Washington The world's beaches and shores are anything but pristine.
Volunteers scoured 33,000 miles of shoreline worldwide and found 6 million pounds of debris from cigarette butts and food wrappers to abandoned fishing lines and plastic bags that threaten seabirds and marine mammals.
A report by the Ocean Conservancy, to be released today, catalogues nearly 7.2 million items that were collected by volunteers on a single day last September as they combed beaches and rocky shorelines in 76 countries from Bahrain to Bangladesh and in 45 states from southern California to the rocky coast of Maine.
"This is a snapshot of one day, one moment in time, but it serves as a powerful reminder of our carelessness and how our disparate and random actions actually have a collective and global impact," Vikki Spruill, president of the Ocean Conservancy, said in an interview.
The 378,000 volunteers on average collected 182 pounds of trash for every mile of shoreline, both ocean coastlines and beaches on inland lakes and streams, providing a "global snapshot of the ocean trash problem."
The most extensive cleanup was in the United States where 190,000 volunteers covered 10,110 miles - about a third of the worldwide total - and picked up 3.9 million pounds of debris on a single Saturday last September, according to the report.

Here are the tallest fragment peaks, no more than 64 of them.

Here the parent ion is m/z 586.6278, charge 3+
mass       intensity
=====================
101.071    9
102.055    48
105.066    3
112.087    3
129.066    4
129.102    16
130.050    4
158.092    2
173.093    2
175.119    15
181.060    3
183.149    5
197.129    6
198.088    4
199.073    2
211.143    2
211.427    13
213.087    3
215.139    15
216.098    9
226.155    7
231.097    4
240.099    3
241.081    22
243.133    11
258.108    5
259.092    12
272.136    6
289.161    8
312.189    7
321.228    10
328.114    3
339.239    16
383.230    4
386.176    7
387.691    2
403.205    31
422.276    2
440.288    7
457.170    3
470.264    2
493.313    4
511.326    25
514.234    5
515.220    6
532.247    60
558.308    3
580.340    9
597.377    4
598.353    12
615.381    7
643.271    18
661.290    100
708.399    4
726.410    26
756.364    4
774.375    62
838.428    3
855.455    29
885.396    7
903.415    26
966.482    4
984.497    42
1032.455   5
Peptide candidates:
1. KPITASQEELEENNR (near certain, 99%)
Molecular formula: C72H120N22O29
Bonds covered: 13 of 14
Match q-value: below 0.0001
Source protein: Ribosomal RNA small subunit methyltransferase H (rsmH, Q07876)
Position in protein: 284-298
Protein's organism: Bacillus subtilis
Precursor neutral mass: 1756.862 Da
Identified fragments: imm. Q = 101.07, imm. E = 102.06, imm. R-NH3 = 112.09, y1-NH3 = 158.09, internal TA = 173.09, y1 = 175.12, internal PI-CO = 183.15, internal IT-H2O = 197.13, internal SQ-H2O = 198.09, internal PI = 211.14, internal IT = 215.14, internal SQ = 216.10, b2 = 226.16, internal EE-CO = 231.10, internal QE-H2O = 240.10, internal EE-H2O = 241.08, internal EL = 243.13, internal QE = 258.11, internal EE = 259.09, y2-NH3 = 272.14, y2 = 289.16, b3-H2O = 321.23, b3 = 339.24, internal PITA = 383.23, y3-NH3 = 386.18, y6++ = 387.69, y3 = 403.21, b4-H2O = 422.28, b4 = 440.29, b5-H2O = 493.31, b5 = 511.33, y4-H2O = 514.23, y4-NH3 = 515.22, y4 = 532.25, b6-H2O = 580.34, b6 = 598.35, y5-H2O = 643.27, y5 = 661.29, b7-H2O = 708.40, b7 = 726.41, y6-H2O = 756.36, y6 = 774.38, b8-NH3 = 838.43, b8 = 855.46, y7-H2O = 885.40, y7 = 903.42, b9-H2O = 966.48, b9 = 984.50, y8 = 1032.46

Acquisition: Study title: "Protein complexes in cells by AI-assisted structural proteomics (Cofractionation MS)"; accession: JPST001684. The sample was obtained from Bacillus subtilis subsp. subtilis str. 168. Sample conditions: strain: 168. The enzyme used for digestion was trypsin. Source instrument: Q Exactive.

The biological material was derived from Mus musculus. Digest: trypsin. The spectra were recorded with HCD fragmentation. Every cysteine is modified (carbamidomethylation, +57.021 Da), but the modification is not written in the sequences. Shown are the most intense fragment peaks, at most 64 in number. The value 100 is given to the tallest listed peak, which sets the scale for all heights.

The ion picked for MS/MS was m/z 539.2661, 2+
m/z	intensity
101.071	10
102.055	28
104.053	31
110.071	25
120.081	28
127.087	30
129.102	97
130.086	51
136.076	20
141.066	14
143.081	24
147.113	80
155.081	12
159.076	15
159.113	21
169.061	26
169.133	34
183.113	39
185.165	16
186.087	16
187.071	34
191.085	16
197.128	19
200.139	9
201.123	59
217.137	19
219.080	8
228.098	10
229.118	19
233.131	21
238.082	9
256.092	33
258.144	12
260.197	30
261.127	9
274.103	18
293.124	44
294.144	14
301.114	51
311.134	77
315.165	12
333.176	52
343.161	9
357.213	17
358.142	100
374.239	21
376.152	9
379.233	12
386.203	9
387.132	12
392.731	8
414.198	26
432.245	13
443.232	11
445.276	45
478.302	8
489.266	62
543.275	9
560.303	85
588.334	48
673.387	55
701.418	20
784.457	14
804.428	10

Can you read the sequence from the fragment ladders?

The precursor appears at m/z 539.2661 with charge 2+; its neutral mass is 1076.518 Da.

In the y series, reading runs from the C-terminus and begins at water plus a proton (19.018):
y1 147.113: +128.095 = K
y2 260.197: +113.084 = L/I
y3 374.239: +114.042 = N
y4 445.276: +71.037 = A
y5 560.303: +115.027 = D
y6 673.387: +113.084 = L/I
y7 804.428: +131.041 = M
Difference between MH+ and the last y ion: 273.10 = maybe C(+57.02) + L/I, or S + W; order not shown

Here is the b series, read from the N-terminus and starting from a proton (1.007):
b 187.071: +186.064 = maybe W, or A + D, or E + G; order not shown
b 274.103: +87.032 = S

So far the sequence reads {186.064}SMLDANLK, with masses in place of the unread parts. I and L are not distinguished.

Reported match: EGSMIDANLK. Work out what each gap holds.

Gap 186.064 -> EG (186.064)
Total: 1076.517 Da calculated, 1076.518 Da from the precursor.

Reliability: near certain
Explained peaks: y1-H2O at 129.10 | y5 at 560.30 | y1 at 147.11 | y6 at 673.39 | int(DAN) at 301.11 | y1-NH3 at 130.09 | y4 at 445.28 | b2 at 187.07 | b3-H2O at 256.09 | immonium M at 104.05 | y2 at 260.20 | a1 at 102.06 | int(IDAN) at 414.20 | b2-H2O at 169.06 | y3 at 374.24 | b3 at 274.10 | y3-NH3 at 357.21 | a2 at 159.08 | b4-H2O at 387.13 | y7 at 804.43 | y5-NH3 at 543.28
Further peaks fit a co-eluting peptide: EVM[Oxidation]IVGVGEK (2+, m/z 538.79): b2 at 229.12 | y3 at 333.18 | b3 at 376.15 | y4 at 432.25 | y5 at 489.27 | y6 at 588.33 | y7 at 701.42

That's 390 pounds of trash per mile, among the highest rates of any country, although the high number also reflects the large number of U.S. volunteers who took part, said Spruill. By comparison, volunteers in neighboring Canada collected 74 pounds per mile and those in Mexico, 157 pounds per mile, said the report. Volunteers covered one mile in Bahrain and found 300 pounds of trash.
But Spruill said the volume of trash collected tells only part of the story. It's the items that are found that tells us about the behavior of people enjoying the beaches and coastlines of the world.
"It represents a general carelessness we have. ... We're the bad guys. Trash doesn't fall from the sky. It actually falls from our hands," said Spruill.
The debris ranges from the relatively harmless, although annoying and an eyesore, to items that result in the deaths of hundreds of thousands of seabirds and marine mammals caught in abandoned fishing lines and netting.
A third of the items found came from smokers. The volunteers collected and cataloged nearly 2.3 million cigarette butts, filters and cigar tips. And they found 587,827 bags; more than 1.7 million food wrappers, containers, lids, cups, plates and eating utensils; and nearly 1.2 million bottles and beverage cans.